Category Archives: probability

Australia’s Gun Control Laws Probably Worked

There’s an odd article in the Washington Post by Leah Libresco, formerly of 538, that says: I researched the strictly tightened gun laws in Britain and Australia and concluded that they didn’t prove much about what America’s policy should be. … Continue reading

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Reflections on Faith

I’ve written about faith before. I even wrote a poem about it. But a friend’s comments the other day suggested a refinement in how I talk about faith. I’m very slow at these things so I often need to come … Continue reading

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Statistical Effect of Block Voting

Will block voting result in poor election predictions? The left-wing political organization LeadNow is running what appears to be a pretty effective campaign to organize voter blocks in swing ridings, where Stephen Harper’s Conservatives are at risk of winning due … Continue reading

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Opinions, Judgements and the Bayesian Revolution

This article on what it means to “have an opinion” is not bad, but it muddles two fundamentally different types of “opinion” and as such fails to get at the root of the problem, and misses important ideas about diversity … Continue reading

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Narrative Predictions

The human brain is a machine for leaping to conclusions in a single bound. Activists and political agitators of every stripe use this to promote their nonsense by putting together narratives that appeal to our conclusion-jumping reflex. “Chemicals” are frequently … Continue reading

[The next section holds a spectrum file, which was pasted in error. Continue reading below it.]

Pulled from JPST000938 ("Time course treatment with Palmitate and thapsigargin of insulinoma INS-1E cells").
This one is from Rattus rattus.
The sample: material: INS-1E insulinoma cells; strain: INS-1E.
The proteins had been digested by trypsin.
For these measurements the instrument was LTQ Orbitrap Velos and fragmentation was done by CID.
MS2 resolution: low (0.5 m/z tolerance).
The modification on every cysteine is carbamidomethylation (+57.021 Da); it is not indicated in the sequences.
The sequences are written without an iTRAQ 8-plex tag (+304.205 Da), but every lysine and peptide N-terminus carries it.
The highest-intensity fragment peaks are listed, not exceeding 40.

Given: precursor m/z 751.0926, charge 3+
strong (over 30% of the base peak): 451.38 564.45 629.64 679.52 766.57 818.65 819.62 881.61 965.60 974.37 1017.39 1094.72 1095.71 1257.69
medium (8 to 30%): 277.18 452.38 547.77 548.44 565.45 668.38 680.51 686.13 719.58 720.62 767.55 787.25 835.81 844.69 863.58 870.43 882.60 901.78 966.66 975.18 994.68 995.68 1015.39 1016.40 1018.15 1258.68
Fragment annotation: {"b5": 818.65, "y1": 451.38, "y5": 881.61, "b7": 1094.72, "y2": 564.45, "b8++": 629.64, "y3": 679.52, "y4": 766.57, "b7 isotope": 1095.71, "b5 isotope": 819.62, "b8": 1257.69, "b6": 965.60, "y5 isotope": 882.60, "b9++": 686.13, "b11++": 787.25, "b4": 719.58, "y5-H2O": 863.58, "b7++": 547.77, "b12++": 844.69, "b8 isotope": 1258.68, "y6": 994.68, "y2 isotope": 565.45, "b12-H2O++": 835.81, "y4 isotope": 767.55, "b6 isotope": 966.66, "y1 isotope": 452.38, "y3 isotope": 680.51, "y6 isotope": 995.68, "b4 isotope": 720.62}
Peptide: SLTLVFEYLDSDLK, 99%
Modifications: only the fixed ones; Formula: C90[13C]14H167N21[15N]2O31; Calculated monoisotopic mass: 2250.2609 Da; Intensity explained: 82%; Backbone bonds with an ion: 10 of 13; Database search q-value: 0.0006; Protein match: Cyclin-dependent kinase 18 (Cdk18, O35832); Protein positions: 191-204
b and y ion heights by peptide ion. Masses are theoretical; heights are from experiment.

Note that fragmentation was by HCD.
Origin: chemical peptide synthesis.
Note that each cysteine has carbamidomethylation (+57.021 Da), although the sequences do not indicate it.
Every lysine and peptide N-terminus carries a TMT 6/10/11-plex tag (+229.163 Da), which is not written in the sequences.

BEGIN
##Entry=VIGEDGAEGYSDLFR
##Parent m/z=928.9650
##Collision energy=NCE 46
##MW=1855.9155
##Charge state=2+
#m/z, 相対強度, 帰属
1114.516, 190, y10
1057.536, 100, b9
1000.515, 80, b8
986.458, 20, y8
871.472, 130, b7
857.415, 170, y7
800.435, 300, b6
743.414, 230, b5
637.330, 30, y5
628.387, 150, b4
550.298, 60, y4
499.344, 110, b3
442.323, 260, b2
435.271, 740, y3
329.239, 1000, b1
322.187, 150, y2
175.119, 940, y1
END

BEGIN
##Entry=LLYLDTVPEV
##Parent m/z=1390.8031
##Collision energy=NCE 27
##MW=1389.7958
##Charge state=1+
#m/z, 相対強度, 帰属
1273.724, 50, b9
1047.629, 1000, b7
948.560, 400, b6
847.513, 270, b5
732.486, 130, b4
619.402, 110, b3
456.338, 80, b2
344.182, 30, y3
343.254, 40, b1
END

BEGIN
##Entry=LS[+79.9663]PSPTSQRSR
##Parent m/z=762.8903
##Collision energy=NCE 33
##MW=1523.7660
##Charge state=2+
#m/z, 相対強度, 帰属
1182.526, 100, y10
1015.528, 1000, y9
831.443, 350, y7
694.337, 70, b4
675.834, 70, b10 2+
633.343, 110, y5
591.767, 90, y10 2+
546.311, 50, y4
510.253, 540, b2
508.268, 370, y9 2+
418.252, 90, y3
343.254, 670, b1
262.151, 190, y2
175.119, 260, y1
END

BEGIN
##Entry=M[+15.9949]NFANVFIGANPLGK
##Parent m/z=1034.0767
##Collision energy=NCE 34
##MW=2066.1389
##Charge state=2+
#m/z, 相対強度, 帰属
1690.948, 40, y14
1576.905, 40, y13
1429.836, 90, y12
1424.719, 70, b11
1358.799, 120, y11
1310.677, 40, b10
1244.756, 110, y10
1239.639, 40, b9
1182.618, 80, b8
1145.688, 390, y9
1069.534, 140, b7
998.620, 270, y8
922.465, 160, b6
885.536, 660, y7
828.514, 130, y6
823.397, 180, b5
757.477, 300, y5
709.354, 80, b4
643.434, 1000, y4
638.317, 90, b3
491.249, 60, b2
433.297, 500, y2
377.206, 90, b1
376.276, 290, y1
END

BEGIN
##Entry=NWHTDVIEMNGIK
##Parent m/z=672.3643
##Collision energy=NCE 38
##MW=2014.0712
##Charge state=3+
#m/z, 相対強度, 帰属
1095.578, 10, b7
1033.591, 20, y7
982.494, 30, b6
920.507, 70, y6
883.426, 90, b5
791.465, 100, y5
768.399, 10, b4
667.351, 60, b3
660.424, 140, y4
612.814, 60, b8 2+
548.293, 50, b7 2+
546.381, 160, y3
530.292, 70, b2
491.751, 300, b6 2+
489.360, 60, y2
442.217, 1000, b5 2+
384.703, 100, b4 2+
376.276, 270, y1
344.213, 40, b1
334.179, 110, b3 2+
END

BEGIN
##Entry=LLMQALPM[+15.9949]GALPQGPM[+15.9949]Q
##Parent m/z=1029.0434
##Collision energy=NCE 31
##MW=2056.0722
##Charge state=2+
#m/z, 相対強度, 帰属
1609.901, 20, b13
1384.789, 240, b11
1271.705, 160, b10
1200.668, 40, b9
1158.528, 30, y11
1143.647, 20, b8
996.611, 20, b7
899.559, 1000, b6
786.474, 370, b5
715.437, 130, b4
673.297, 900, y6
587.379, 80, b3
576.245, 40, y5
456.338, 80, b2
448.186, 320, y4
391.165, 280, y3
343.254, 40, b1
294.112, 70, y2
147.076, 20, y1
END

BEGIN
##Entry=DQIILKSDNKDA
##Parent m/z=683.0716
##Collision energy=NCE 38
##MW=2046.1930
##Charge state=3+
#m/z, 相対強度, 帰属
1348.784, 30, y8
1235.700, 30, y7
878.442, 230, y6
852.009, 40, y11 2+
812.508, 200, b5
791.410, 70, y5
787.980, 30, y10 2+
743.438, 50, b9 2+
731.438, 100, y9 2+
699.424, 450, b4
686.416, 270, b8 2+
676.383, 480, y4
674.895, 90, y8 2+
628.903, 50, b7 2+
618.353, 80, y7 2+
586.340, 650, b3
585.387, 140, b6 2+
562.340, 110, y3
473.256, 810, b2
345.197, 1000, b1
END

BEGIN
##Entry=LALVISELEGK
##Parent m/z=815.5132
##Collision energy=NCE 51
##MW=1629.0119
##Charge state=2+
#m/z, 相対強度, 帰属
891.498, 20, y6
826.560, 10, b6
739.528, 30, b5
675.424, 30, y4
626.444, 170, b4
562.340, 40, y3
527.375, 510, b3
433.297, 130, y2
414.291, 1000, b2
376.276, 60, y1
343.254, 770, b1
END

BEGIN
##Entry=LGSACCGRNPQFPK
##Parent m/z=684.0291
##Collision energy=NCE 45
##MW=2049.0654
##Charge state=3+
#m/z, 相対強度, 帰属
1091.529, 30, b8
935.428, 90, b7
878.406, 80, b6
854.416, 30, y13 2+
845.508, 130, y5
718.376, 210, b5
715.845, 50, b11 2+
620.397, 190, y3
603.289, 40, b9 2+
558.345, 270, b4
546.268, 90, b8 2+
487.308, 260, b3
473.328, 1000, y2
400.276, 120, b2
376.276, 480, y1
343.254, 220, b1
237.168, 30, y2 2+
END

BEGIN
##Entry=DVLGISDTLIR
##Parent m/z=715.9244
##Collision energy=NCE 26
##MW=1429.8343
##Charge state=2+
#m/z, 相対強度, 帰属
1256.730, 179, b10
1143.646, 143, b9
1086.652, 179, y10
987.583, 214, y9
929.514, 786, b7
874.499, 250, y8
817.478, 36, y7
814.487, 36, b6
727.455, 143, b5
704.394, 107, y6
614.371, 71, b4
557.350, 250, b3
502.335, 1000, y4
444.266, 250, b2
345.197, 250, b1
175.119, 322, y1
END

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Ockham\’s Razor is a Special Case of Bayes\’ Rule

William of Ockham was an English cleric who eponymous principle of logic looms large in far too much of what passes for “debate” on the Internet. People who deploy Ockham’s razor never seem to stop and and wonder why they … Continue reading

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Fear in a Time of Ebola

I’ve seen a number of people in the past few days attempting to spread fear about the possibility of Ebola “becoming airborne” and thought it worth saying a few words about that. Although I’m a physicist by education, I’ve spent … Continue reading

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Sampling Fossils

Sometime in the late 80’s or early 90’s I read an article in Nature that argued we should expect “first discovery” dates in the sciences that involve digging up fossils to take periodic leaps backward. The argument is compelling: because … Continue reading

Posted in bayes, evolution, history, probability, software | 2 Comments

Even More Things that Are Not Arguments

Canada is sending about 600 members of the RCAF and a dozen aircraft of various types to support Iraqi and Kurdish forces in their war with ISIS. Here are some things that are not arguments: 1) “ISIS are EVIL! They … Continue reading

Posted in epistemology, ethics, history, politics, probability, psychology, war | 1 Comment

How Much Information Does Your MP Contain?

Canada is supposed to be a representative democracy, not a democratic oligarchy. “Oligo” is a prefix that means “few”, from the Greek word ολιγος, which means “few”. In an oligarchy, a small number of people–we’ll call them “party leaders” for … Continue reading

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